PM’s Claim Of $3b Benefits From TPPA Without Evidence
CTU Media Release
5 December 2012
PM’s Claim Of $3b Benefits From TPPA Completely Without Evidence
A claim by the Prime Minister yesterday that “a Trans-Pacific Partnership free trade agreement could boost New Zealand's economy by more than $3 billion a year” is completely without any evidence says CTU Economist Bill Rosenberg.
“It should be an embarrassment to the Minister of Trade, Tim Groser, who is on record as saying he was a “deep sceptic” as to such attempts to quantify the benefits of agreements. He noted that his Australian counterpart, Dr Craig Emerson, who has a PhD in economics from the ANU, was equally sceptical.”
“The only modelling of a possible Trans Pacific Partnership Agreement is one by the Hawaii based East-West Centre in October 2011. Its econometric model – of the type Mr Groser and Dr Emerson were deeply sceptical about – calculated that the trade benefits would be only US$300m (about NZ$375m) a year unless Japan and Korea joined. The largest calculated benefit would be if there was a full agreement covering the whole of the Pacific region including China and ASEAN, and even then the benefits were only US$1.7b (about NZ$2.1b). Negotiators are far from reaching even a limited agreement, let alone the whole Pacific region”, said Rosenberg. “The current proposals include ones that China for example would never join because it attacks their state owned companies and has intellectual property provisions it would never agree to.”
“But even those figures, which fall far short of the PM’s claim, are misleading on their own because they only look at goods and services trade.”
“For example, they do not include the costs of the extreme intellectual property claims the US is making. If Pharmac, which estimates it saved the country $937m in 2010 alone (and rising) was hamstrung by the big pharmaceutical companies as the US wants, and lost even half of these gains, the net benefits from the current grouping would be negative. Just one successful claim against the government by an overseas investor under the investment dispute procedure the government appears to be happy to accept could cost tens or hundreds of millions more.”
“If corporations are given the right in other proposals in the TPPA to influence our laws and regulations so that they are light-handed or “business-friendly”, we could find ourselves with further rounds of hugely expensive regulatory failure. Consider the leaky building disaster which is the result of “light-handed” regulation in the building industry and estimated to have cost the country between $11b and $33b – a similar magnitude to the Christchurch earthquake – and the crash of the weakly regulated finance company sector, which is estimated to cost the taxpayer a net $1b, and investors much more.”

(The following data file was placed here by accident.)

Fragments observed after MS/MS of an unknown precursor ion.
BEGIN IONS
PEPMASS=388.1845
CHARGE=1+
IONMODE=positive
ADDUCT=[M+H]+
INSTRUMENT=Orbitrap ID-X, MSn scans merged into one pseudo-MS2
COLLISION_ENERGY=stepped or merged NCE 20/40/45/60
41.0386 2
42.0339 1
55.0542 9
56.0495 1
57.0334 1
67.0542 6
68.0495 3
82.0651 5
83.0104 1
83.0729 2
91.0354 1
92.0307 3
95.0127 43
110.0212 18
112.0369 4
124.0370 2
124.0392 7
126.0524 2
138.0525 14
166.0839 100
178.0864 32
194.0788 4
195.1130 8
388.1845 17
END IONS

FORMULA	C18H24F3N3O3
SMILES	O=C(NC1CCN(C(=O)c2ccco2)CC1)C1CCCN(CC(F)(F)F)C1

Rosenberg says “in addition, even the goods and services calculations depend on assumptions that are open to debate – such as that the US will open its agricultural markets to New Zealand dairy and meat imports. Many observers, including supporters of the TPPA, doubt this will happen. Calculations on services are fraught with problems. It is interesting though, that the modelling shows a fall in New Zealand mining exports – one of the centre pieces of the Government’s economic policies – and further falls in textiles, clothing and footwear exports.”
An international group of trade unionists will be in Auckland from today until Sunday to observe the negotiations – to the extent they can be observed behind closed doors. They share deep concerns at the effects of proposals in the negotiations on decent jobs, labour rights, the impact of greatly extended investor powers, the effect on medicine prices, the loss of local preferences under government procurement, and many other aspects. They will be speaking to negotiators and taking part in activities being organised by allies in other organisations.
The Prime Minister’s statement is reported at
TPP worth $3 billion a year: Key
The Trade Minister’s speech referred to is
The Trans-Pacific Partnership: State of Play, 15 June 2011